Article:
4)    Fresh Perspective - She was actually the one who pointed out the importance of a well thought out job description that focuses on a day in the life of the employee: what does that really look like, because often times what employers start out with on paper is not what they're really looking for in real life. Creating these tangible solutions to challenges we faced as recruiters was one of the reasons that Debbie became one of the best recruiters that I've ever hired.

5)    Calm under pressure - As a parent she could stay very calm with her children. She could read through to what her children needed and solve a problem with a calm response. Even when the person bringing the problem wasn’t as calm. Debbie brought from her experience as a mother, the ability to stay calm and problem solve.

There you have it!! Several transferrable skills between being a parent and paid work! What comes to mind for you when you think of transferrable skills between parenting and paid work? What are your real world examples? I would love to hear about them in the comments below.  

If you enjoyed this, then don’t worry, this is not the end. I can’t wait to share more insights from my interview with Brenda next week where we discussed some of the challenges return to work parents face and how to overcome those challenges. To stay in the loop with great articles to help parents return to their careers with strength and clarity, join our Parents Pivot newsletter here.

Wishing you all the best!


Parents Pivot is a coaching and staffing company that works with parents returning to work to help them reconnect to their careers with strength and clarity. We offer coaching and support throughout the job search process whether it is figuring out what you want to do when you return to work, helping you with your resume and interviews, and coaching you through the on boarding process in your new career. We also help connect employers with highly talented stay at home moms and dads returning to work. Reach out to to learn more about how we can serve you.

The Unprecedented, Untapped Talent Of The Stay-At-Home Parents Returning To Work


Pair a thriving job market with growing companies, and you have an abundance of job opportunities. It’s an employee’s market, which means that unemployment rates are low, making it hard to find talent. Unfortunately, hiring managers are missing an entire group of high quality candidates. YOU, the parent returning to work. Despite the gap in work experience on their resume, parents returning to work have unmatched work ethic and have built up the experience companies need for management and leadership roles. All gained within the bounds of motherhood.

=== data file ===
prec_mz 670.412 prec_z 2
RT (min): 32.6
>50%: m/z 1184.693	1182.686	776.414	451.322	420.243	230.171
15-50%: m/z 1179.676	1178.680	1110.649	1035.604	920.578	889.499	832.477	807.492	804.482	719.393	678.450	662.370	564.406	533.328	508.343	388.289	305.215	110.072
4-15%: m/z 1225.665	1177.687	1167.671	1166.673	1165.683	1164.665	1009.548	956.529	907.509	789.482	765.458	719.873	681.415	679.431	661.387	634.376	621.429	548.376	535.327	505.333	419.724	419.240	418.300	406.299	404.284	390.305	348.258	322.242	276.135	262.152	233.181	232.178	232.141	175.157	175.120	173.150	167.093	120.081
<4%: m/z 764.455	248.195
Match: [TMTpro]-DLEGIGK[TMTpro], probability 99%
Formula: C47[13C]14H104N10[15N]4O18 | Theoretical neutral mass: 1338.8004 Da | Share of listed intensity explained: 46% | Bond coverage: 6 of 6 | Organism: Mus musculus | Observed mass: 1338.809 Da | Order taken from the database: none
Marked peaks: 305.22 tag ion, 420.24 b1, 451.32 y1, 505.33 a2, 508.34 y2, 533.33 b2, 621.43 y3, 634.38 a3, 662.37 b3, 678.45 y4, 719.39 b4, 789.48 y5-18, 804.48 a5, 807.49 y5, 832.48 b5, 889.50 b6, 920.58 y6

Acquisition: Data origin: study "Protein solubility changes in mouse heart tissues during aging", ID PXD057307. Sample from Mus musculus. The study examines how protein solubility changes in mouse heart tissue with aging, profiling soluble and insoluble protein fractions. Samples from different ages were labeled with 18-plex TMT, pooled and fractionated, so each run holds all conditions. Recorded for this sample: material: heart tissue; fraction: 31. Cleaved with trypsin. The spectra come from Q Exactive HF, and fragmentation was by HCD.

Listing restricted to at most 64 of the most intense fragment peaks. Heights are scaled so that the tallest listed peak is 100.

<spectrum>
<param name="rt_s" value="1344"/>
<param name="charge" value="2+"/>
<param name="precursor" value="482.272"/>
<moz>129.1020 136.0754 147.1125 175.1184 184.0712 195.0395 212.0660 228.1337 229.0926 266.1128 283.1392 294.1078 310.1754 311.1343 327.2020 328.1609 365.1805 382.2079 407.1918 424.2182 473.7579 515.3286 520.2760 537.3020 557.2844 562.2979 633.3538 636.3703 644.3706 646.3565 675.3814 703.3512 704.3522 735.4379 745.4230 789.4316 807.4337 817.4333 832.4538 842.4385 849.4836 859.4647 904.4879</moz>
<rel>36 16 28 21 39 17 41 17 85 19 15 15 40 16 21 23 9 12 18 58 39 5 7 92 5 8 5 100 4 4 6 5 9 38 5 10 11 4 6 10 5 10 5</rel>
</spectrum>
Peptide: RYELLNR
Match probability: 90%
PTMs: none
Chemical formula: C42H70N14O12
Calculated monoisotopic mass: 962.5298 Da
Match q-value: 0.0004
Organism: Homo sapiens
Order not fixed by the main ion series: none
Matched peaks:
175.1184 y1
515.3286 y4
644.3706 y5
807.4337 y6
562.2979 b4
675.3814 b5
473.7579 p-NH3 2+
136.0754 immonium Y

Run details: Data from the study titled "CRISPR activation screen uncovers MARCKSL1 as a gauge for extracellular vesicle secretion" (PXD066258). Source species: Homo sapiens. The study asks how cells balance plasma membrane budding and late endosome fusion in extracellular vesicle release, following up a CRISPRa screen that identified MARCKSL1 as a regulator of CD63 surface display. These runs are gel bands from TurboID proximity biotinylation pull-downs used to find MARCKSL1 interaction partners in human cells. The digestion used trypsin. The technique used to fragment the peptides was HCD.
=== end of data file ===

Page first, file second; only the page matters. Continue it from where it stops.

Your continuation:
Here are the top reasons why hiring managers need to start seeking out parents returning to work to fill their open positions.

Education & Experience

Many stay-at-home moms are armed with excellent education and advanced degrees – Solid Undergraduate, Masters, Doctorates, and Professional Degrees – making them highly valuable employees. Not to mention the life experience of raising kids and caring for a family equips you with practical knowledge to positively contribute to the company’s success. You’ll have your eye out for crises that need quick thinking, individuals who need support, and projects that need completed. A mom's super power is relevant and needed in the workplace!

Vast Experience Level

Moms returning to work usually fit in the toughest experience gap to fill: five-to-ten years experience. Return to work candidates often have a proven track record as successful professionals in the corporate world prior to pausing their career for parenthood. The Applicant Tracking System won’t pick up on this, but that experience makes them knowledgeable about the way the corporate world works, gives them an understanding of processes, and the ability to provide leadership.

Fresh New Perspective

In addition to corporate experience, stay at home moms and dads reentering the workforce bring a fresh, new perspective. They have the unique position of having both experienced the corporate world and taken a break from it. The stay at home parents may see things other employees who have stayed in industry are blind to. This unique perspective can help improve a company.

Commitment & Leadership

Many parents reentering the workforce make a conscious decision to return. They have given thought to what they want to do; they are hungry to make an impact in the world; and they are committed to the right kind of company. Given the cost of turnover, it’s in the company’s best interest to hire committed team members who are in it for the long haul.

Build your women in leadership pipeline

Hiring mothers is also a great way to build your women in leadership pipeline. Moms often have the opportunity to develop leadership, motivational, and emotional intelligence skills during their career pause. They may have held leadership positions within the PTA or a nonprofit board. They may have worked on committees with people of all personality types. They may have researched, strategized, negotiated, and collaborated with others to get the best educational experience for their special needs child. These skills are highly transferable to a paid work situation.